Zac Taylor long ago developed a list of potential assistants he would want to try to hire should he ever become an NFL head coach.
Now, as the Cincinnati Bengals new coach, he’s working off that initial list to develop his staff.
Taylor wasn’t ready to divulge names or confirm any of the rumored hires Tuesday when he met with the press in Cincinnati for the first time, but said he is close to being able to make some announcements.
“You always have in mind the people that are critical if you ever get an opportunity,” Taylor said. “Over the years you always have a list. It’s not always on paper, necessarily, but you always have an idea. Then when this process unfolds you quickly put five or six names at every position to start with. Never in a particular order. You’re painting a picture of what you want. As this process unfolds and I knew I was going to get this job, I started honing in on it. This person is a good complement to that person and that’s the way we’ve approached things.”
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The Los Angeles Rams’ former quarterbacks coach believes having an idea of what his staff could look like helped him earn the job. It’s already well-documented how connected he is among NFL coaches, and the Bengals likely had confidence he would be able to bring in some quality assistants.
Taylor is the son-in-law of former Green Bay Packers coach Mike Sherman. Taylor’s brother, Press Taylor, is the quarterbacks coach of the Philadelphia Eagles and Zac has worked under some of the top coaches in the league, including 33-year-old Sean McVay in L.A.
“That’s a big part of it,” Taylor said of coming into the interview process with an idea what his staff could look like. “And it wasn’t as much the people as it was the vision, I think, that we have for each role. The people may change over the course of the process, and it’s important I think to establish a vision for every position and what you’re looking for, how they’re going to influence the team, and then you find the right people that fit that vision.”
Raiders head coach Jon Gruden broke news last month that his quarterbacks coach, Brian Callahan, was leaving to become the Bengals offensive coordinator, and originally it appeared former Oakland head coach Jack Del Rio was going to be named defensive coordinator before reports surfaced it had been deemed he was not a good fit.
Taylor said he plans to call plays and the offense will likely look similar to what the Rams did this year – “it works,” he joked – but the defense remains wide open, depending on what kind of a coordinator he brings in and the best fit for the players.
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“You never want to pigeon-hole yourself on something, but (I’m looking for) a sound teacher who buys into the way we want to build this culture — a great communicator who gets the most out of his players, because we have talent on that side of the ball,” Taylor said. “A guy that lets these guys play, understanding what they do best. I feel very comfortable we’re going to find the right person to lead that defense.”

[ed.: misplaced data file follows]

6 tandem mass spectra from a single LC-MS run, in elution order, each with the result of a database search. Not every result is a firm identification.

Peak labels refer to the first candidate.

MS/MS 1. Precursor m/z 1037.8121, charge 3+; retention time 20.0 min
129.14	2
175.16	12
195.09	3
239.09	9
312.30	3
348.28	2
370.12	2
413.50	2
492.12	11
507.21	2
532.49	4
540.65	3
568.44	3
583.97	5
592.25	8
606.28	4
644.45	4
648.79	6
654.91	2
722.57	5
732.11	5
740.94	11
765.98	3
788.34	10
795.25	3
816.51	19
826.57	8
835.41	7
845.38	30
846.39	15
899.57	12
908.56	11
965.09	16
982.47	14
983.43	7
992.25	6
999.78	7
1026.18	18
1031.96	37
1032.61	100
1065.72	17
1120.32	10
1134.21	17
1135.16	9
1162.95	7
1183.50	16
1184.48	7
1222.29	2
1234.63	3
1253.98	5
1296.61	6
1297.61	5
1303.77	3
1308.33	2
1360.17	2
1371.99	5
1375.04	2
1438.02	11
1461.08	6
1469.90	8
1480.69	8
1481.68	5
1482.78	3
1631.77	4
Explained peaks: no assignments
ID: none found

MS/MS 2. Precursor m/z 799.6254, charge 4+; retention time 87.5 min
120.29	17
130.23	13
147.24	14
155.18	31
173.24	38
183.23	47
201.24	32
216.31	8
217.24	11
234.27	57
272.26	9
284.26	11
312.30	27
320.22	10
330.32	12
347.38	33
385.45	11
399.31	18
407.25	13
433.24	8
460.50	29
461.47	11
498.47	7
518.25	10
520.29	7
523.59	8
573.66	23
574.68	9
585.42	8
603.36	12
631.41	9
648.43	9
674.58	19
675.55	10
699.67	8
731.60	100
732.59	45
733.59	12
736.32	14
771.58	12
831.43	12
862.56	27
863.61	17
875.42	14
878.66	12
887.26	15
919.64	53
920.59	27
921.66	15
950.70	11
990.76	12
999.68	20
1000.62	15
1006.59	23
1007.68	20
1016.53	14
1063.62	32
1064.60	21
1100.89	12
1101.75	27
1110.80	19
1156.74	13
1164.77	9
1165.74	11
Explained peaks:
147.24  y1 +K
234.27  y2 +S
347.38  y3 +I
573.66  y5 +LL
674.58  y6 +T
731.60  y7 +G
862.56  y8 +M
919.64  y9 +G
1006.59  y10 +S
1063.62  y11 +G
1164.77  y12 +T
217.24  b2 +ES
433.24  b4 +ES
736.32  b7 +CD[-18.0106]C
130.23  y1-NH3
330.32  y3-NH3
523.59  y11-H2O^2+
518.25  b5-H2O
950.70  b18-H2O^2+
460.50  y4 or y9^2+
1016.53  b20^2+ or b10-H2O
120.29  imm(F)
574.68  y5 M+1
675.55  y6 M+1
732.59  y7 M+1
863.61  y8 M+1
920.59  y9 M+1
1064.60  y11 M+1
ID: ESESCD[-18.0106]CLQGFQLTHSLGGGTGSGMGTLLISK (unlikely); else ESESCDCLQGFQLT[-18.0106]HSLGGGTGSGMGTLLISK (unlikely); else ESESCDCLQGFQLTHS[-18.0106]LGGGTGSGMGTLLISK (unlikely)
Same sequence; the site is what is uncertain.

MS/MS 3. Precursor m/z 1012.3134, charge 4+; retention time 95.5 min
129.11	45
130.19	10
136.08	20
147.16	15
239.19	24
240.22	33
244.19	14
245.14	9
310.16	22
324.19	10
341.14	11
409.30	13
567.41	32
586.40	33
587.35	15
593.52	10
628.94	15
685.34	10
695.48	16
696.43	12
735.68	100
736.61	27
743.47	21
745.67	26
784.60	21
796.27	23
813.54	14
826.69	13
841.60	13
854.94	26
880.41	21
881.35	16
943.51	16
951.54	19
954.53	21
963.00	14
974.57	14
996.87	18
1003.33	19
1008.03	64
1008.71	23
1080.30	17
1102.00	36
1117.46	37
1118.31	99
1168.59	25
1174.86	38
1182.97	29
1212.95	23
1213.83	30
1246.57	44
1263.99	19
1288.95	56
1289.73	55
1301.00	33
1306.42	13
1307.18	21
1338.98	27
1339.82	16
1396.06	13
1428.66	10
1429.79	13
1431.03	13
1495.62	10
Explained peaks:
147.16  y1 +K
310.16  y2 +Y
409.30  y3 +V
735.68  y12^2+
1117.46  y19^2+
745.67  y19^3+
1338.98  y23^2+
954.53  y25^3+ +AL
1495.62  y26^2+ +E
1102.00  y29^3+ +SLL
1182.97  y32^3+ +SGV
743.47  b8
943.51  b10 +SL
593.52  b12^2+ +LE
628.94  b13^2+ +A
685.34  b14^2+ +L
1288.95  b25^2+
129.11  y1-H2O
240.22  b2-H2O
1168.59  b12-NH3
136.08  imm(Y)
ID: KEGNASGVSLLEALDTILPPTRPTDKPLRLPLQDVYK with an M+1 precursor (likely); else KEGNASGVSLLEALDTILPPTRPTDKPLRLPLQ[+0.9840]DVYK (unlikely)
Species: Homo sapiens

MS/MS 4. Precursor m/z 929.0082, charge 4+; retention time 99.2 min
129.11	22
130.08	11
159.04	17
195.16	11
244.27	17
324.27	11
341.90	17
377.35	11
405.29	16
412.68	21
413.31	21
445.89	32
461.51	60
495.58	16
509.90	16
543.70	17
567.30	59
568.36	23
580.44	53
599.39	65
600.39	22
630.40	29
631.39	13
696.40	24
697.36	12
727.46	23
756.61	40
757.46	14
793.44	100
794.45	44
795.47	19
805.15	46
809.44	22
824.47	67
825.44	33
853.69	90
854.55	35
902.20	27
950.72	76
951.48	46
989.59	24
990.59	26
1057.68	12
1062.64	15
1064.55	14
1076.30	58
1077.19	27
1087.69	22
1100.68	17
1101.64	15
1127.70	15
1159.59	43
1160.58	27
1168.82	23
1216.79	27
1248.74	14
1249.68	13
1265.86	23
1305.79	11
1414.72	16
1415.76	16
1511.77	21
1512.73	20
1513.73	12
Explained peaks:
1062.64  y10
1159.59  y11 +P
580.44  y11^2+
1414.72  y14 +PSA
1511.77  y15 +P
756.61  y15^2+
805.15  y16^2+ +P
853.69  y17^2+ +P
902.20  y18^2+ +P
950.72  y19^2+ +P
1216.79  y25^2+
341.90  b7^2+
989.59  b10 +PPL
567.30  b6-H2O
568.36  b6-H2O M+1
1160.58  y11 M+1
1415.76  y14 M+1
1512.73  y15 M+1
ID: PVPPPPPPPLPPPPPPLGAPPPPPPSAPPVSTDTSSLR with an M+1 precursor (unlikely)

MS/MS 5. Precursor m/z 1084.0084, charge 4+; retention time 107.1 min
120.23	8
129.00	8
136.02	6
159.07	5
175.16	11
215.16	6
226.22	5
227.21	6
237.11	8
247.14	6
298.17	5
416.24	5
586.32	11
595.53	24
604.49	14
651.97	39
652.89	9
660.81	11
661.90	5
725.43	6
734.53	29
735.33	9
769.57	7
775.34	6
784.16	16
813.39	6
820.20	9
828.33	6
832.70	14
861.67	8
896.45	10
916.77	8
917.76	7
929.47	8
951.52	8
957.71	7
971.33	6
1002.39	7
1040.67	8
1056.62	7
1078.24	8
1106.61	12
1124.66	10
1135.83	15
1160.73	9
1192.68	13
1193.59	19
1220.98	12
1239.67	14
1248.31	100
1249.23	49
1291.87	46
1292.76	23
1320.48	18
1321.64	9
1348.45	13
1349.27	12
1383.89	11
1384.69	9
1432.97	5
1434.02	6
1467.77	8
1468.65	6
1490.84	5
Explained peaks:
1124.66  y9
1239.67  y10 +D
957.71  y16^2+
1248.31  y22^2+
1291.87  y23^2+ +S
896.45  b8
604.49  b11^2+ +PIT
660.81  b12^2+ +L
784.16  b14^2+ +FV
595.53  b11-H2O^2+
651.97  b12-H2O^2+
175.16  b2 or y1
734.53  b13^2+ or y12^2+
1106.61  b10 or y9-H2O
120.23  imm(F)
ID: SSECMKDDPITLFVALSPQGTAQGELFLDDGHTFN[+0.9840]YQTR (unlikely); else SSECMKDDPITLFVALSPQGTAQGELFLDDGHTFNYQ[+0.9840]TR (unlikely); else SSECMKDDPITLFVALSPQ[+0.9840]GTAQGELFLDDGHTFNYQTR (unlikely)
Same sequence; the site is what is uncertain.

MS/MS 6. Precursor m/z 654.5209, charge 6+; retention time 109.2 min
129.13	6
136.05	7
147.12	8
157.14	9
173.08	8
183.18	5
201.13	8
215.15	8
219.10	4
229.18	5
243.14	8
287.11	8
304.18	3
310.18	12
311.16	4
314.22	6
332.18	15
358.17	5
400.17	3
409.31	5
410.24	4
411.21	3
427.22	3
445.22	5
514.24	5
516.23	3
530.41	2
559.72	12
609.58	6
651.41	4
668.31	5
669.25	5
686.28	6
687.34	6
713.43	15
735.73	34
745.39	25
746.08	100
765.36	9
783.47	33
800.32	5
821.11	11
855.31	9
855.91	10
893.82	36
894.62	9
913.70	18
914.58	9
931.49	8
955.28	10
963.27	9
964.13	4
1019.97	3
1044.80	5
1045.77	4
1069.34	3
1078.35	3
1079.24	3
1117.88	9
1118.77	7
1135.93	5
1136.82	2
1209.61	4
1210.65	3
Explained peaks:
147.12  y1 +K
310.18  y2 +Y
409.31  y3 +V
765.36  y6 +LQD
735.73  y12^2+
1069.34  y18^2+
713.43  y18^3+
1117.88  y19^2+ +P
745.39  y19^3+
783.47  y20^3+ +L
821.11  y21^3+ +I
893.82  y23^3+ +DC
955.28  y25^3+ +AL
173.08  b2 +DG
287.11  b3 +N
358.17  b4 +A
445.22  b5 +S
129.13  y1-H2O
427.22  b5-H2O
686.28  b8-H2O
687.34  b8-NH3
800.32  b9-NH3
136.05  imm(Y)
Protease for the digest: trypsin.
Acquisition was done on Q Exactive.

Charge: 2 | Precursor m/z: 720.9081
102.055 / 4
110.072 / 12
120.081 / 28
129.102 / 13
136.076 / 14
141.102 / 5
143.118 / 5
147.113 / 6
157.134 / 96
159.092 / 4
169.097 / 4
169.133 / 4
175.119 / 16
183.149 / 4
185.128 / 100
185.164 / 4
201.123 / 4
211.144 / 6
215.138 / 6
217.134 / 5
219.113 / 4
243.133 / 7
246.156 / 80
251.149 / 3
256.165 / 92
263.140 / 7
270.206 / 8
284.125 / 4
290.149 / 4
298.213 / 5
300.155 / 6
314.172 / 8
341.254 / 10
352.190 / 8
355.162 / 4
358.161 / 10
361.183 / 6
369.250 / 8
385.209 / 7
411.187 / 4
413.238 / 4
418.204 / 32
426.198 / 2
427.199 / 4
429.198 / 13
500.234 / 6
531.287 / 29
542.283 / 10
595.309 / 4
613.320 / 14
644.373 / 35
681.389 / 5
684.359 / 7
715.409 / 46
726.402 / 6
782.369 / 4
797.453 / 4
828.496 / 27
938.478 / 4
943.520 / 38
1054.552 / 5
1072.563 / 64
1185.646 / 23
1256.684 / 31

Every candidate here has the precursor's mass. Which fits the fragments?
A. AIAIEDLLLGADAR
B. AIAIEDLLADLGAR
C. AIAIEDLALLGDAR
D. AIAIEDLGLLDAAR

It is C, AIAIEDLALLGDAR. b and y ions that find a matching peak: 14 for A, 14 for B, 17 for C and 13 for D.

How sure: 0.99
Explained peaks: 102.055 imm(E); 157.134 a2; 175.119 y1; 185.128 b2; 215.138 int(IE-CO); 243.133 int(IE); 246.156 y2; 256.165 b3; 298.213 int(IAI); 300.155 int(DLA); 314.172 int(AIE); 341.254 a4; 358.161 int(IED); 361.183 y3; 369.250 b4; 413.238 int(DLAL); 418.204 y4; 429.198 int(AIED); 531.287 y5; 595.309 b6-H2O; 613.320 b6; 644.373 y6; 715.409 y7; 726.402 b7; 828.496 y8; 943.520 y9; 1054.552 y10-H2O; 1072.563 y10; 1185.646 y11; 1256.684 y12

Texas A&M offensive line coach Jim Turner has been rumored to be assuming that same role with the Bengals to replace Frank Pollack, who reportedly left the team, but Washington Redskisn offensive line coach Bill Callahan also has been reported as a candidate.
According to multiple reports, the Bengals already decided to keep special teams coordinator Darrin Simmons and determined not to retain offensive coordinator Bill Lazor, special assistant Hue Jackson, tight ends coach Jonathan Hayes, running backs coach Kyle Caskey and linebackers coach Jim Haslett.
“When you see the people that are definitely going to be here, they’re all good people,” Taylor said of those staying on board. “They’re all good coaches. Some I’ve known, some I didn’t. But people I trust, I’ve always spoken highly of these people and I always get a chance to talk to them first and feel good about the people we’ll have on the staff.”
Putting together his staff is the first priority before deciding on which players to re-sign that are heading into free agency.
The Bengals were the last of the eight teams with head coaching vacancies to name a head coach, but Taylor said he isn’t worried about being behind or having a smaller pool of candidates to choose from at this point. He won’t rush through any decisions just for the sake of filling out his staff, he said.
“We need to make sure the right people are here coaching these players,” Taylor said. “There’s a lot of really good coaches out there, so we’re going to find the right people. We’re urgent in assembling the right people, but we’re going to take our time and make sure that everyone is a perfect fit for this place. We’ll take our time with the process, but I have no concerns that we’re going to get the right people in this building.”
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